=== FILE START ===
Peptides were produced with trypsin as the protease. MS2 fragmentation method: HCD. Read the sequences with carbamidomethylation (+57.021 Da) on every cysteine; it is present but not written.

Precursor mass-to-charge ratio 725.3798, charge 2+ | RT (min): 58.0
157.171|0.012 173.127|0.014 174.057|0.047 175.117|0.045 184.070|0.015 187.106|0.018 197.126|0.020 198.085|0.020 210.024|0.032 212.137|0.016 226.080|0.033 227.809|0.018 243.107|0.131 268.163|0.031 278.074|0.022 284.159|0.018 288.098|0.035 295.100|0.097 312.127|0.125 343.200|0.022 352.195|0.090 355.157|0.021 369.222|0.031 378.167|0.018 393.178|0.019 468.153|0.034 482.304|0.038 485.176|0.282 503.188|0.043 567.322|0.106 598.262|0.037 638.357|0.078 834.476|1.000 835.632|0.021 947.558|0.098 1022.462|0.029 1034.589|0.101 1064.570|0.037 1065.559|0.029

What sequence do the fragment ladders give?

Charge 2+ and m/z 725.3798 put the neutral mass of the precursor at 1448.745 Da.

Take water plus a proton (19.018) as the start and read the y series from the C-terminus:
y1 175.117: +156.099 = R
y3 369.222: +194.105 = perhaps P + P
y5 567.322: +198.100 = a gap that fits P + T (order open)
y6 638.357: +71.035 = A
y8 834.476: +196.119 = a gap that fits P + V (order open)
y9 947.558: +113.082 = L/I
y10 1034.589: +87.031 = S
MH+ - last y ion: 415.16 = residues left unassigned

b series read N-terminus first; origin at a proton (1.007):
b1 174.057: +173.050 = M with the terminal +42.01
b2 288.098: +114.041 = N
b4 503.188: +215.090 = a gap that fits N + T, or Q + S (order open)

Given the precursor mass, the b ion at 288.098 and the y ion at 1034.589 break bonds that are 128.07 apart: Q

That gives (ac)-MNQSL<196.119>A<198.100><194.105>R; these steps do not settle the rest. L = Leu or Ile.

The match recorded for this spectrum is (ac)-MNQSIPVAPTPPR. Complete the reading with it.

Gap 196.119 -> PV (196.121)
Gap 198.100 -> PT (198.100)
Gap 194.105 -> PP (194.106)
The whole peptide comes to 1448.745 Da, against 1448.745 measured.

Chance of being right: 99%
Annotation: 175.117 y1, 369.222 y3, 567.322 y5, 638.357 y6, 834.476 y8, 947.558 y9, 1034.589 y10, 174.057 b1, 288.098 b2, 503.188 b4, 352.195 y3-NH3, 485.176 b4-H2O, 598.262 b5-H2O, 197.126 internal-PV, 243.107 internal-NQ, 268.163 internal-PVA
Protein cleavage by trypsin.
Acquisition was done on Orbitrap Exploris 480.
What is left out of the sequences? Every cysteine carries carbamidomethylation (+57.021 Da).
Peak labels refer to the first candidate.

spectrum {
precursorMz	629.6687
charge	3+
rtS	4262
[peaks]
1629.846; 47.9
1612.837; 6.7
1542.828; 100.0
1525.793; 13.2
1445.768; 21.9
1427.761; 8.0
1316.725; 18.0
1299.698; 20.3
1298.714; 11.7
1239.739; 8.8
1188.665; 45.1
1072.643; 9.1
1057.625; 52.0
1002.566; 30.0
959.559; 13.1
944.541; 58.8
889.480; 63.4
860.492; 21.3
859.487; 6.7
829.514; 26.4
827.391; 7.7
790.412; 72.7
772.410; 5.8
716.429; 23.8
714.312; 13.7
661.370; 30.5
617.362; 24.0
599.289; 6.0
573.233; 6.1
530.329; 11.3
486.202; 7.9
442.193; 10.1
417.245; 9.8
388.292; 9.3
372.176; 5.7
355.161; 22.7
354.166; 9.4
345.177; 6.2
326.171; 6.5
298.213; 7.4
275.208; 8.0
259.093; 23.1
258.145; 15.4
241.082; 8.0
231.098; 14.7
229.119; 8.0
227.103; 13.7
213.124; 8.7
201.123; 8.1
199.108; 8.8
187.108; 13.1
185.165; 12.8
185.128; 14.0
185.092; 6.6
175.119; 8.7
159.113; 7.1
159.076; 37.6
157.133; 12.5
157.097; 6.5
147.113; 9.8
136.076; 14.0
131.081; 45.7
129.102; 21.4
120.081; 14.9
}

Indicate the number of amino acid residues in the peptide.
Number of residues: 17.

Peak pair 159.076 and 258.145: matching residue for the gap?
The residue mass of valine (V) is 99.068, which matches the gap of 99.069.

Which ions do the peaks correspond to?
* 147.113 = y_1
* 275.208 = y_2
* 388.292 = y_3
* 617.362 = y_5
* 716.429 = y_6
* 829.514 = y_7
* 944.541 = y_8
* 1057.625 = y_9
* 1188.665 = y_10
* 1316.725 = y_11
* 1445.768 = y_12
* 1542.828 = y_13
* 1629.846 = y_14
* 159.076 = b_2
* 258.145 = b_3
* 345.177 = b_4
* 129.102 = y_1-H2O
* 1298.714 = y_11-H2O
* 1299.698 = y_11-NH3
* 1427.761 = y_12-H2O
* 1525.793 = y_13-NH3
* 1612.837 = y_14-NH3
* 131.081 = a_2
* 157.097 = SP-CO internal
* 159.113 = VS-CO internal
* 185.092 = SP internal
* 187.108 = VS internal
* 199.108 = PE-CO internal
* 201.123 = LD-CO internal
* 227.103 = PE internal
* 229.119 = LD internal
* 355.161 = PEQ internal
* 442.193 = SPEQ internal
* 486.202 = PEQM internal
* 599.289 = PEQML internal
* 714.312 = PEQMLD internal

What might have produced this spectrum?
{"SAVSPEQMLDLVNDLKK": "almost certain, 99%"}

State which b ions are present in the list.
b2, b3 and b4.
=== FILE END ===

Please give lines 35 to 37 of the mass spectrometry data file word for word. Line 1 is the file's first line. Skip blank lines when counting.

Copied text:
rtS	4262
[peaks]
1629.846; 47.9